Wednesday, January 28, 2009

Braiding: The whole and the hole

The Buddhists tell us to live in the present. What is the "present"? That instance of time which we are caught up in at any ...err... instance. The sharper the definition of that instance; a better buddhist we become. But wont that make our progress disjointed and quite schizophrenic? Of course it will; if we go only by that definition: We may not be able to establish connections to the past and also understand how the future evolves. 

So we need another concept here. I call it "braiding" Here is a WikiHow article on how someone with long tresses braids her hair. The image on the right shows how braiding is done when knitting a scarf. 

Each instance of the "present" is that point in the braid where the hair comes flowing together to meet at a knot. Analogously; we move from one "present" instance to the next one when we braid together what has happened in the past and tie them into the present. What of the past is to brought into the present instance will depend on our skill and knowledge we possess. If we try to bring everything from the past then the hair will get all entangled. If we bring very little; the braiding will get completely disjointed.

And what happens beyond the knot of the present instance? The future opens up into more possibilities... and they are again braided into the next knot. So each instance in our life is a coming together (synthesis) of a previous set of options (analysis) brought ahead and tied. These instances are not at pre-determined spots along the braid (That is where the analogy really breaks) We live through a continuum of instances. So we experience dynamic braiding that is going on continuously.  Or should I say; ideally we ideally would be doing that. Many unfortunately do try to determine what constitutes their present instances they want to recognize. They are the ones who are caught up either in the past or too worried about the future.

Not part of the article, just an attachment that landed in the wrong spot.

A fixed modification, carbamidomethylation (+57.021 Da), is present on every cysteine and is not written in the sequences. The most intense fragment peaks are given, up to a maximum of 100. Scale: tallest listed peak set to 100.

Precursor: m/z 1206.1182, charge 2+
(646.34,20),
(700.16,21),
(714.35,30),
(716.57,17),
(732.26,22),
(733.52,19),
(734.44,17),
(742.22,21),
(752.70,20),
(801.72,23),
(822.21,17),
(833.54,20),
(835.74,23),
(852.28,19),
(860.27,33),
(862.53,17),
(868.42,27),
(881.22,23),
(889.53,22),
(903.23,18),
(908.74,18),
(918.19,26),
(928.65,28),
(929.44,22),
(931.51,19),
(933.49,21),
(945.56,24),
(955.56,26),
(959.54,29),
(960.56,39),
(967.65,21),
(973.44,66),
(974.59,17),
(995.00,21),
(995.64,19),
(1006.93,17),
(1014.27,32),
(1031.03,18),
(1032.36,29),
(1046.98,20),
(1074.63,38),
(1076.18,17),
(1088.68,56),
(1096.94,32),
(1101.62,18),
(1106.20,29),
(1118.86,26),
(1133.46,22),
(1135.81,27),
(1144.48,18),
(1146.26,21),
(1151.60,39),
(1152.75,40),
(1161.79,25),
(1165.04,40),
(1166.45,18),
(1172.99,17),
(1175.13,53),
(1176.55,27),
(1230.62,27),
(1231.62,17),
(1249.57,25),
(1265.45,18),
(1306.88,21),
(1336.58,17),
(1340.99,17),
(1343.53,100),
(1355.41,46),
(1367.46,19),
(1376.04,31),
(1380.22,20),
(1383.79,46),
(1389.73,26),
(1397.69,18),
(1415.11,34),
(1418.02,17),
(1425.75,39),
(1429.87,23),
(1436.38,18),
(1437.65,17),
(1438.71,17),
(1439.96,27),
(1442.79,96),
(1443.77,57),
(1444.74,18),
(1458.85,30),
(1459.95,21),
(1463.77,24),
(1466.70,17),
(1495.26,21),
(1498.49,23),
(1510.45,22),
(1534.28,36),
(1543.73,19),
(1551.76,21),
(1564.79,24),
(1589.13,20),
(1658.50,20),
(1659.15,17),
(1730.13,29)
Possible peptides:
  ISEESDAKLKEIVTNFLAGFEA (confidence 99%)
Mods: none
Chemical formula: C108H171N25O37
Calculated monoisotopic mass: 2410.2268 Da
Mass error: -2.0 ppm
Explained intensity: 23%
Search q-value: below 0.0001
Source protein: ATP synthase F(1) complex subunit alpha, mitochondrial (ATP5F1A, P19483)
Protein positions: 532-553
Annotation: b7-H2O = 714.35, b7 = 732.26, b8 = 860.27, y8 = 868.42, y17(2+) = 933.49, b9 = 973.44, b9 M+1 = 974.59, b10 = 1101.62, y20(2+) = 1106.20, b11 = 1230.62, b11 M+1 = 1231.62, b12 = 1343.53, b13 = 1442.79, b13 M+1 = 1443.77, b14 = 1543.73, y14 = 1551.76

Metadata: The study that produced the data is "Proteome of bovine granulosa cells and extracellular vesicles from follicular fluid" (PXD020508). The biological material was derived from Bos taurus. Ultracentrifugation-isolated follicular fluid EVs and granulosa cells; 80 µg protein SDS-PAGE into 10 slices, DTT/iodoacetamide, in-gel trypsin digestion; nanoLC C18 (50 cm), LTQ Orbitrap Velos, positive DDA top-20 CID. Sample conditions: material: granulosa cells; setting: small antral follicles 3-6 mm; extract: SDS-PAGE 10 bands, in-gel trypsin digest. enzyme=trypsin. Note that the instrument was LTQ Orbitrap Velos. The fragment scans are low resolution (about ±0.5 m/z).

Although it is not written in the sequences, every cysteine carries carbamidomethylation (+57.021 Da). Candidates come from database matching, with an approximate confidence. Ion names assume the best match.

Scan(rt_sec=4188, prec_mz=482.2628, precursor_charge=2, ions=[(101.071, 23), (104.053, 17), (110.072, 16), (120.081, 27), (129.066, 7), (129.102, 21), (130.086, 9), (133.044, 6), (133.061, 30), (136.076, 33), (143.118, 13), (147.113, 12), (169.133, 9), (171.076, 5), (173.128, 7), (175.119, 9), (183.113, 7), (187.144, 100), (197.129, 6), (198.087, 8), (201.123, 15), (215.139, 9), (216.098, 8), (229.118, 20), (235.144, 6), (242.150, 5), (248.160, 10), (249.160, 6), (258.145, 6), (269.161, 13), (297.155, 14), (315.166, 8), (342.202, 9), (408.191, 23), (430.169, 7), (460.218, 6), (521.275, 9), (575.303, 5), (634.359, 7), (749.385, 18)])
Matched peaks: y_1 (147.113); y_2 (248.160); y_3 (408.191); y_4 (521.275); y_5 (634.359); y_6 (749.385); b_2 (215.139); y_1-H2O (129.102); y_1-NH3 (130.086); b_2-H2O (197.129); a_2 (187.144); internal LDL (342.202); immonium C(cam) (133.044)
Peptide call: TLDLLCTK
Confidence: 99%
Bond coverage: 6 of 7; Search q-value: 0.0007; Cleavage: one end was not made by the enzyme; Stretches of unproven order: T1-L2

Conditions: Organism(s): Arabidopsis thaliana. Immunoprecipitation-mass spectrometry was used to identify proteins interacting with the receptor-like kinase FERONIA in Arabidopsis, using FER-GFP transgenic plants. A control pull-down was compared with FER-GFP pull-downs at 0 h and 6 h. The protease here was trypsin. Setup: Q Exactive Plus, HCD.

I often explain my students the same concept using another analogy: That of pottery. When we make a pot we have to continuously work on the whole pot. However; at each instance when we work on the whole we are actually analytically braiding the past. You have to have the right mix of both the analysis and the synthesis. Of the two; I believe synthesis is often lost out. 

Some people unfortunately end up digging only holes: They go in a linear direction; continuously analysing. It really does not produce results and it ends up being a bottomless exercise. Fortunately; the Eastern philosophies have taught us a lot more on these matters and I think the time has come to show the world this method of moving ahead in life.

I often notice that people are much more comfortable finding patterns analytically.  Grappling with the whole; especially if it is large and unwieldy; is quite disconcerting. They would rather remain in the analytical hole. 

Here is a very nice paper on Analysis and Synthesis